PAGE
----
Common scams include Nigerian letter fraud, telemarketing fraud and identity theft, says the FBI. Sharing personal information or financial details with strangers can open the way for fraud.
In Nigerian letter fraud, the victim receives a letter presenting an “opportunity” to receive part of a vast fortune banked in Nigeria, reports the FBI. The recipient only has to pay certain fees, taxes or bribes to share in the wealth. The victim is also asked to send sensitive personal information to the letter’s author, including bank account names and numbers. If the victim sends the scammer money, the scammer continues asking for further payments, often describing in detail how the payments are needed to illegally move the promised money out of Nigeria.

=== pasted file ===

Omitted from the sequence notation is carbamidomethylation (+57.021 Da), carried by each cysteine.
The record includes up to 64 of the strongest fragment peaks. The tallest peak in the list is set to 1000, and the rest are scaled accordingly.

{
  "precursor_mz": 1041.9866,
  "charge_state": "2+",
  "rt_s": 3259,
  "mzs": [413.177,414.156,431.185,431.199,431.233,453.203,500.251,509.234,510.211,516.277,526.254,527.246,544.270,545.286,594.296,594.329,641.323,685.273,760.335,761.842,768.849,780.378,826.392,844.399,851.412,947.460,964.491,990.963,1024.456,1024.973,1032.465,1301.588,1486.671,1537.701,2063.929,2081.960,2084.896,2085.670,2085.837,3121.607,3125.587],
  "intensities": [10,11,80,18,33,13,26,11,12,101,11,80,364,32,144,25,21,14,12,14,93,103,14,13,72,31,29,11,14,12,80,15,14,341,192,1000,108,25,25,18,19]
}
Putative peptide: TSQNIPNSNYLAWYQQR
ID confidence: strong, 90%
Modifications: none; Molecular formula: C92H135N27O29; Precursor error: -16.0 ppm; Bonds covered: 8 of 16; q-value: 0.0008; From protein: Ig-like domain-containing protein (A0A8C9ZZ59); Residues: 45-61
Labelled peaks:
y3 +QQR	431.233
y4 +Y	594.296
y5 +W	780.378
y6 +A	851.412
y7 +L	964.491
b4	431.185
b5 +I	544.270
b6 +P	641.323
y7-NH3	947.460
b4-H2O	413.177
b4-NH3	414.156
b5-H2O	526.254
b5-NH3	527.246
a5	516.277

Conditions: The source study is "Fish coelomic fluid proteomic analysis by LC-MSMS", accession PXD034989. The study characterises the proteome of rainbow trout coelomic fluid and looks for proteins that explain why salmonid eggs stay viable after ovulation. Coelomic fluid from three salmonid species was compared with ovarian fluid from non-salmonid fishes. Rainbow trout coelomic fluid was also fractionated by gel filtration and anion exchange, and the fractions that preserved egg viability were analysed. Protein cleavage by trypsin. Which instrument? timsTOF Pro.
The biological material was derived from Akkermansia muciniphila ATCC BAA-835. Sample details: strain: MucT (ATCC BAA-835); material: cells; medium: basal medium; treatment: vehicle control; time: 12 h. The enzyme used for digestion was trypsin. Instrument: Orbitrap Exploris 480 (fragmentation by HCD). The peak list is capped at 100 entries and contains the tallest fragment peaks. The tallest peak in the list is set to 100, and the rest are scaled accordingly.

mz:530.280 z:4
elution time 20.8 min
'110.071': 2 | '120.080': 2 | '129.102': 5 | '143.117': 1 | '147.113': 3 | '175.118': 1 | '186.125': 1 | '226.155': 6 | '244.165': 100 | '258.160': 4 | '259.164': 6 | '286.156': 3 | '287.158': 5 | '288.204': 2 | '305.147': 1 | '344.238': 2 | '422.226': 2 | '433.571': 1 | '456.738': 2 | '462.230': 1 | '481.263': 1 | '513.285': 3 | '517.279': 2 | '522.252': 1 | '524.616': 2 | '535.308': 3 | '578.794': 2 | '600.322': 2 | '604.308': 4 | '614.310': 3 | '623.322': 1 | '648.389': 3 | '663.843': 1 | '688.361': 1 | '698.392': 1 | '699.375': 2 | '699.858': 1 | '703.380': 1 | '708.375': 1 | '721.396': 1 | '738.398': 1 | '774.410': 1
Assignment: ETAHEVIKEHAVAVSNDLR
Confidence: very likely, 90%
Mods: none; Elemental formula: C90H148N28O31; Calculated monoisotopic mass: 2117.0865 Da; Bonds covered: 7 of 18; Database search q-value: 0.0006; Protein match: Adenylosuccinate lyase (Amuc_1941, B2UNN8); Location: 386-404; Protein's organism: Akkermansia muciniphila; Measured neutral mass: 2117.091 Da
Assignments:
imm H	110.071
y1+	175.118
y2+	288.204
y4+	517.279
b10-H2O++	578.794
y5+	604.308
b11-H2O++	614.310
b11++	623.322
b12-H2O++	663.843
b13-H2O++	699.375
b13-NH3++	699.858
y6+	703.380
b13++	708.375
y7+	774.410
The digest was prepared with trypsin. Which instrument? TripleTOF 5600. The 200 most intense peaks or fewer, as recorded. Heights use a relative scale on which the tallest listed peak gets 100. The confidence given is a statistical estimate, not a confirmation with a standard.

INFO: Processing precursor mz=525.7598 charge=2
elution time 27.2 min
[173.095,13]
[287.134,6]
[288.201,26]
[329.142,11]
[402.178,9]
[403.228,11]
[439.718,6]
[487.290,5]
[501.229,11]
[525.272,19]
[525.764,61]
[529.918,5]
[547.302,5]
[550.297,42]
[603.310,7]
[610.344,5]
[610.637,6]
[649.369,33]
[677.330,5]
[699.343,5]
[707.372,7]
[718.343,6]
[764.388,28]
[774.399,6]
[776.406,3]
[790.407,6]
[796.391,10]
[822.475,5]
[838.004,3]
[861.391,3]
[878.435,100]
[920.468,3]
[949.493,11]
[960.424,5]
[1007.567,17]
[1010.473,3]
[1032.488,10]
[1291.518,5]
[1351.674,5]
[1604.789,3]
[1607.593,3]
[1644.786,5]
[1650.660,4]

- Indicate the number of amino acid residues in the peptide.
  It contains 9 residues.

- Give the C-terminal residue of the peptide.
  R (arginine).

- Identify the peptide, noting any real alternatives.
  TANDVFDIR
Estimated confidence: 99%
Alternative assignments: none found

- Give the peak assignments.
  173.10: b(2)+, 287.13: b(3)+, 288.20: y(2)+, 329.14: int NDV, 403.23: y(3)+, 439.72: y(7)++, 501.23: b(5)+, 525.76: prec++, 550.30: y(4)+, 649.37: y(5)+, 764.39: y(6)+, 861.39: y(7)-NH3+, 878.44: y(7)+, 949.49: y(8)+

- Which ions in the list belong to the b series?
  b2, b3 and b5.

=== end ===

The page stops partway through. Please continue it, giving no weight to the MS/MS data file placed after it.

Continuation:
When telemarketers insist that people should “act now” or lose out, this is a warning sign of fraud, says the FBI. To avoid telemarketer fraud, people should buy products from familiar companies. Legitimate telemarketing companies are happy to comply with requests for more information about their operations.
To avoid identity theft, people should review their bank statements monthly and report all account discrepancies, advises the FBI. These alerts should reach banks, credit card companies and police. People should review their credit reports at least once per year and follow up on all questionable items.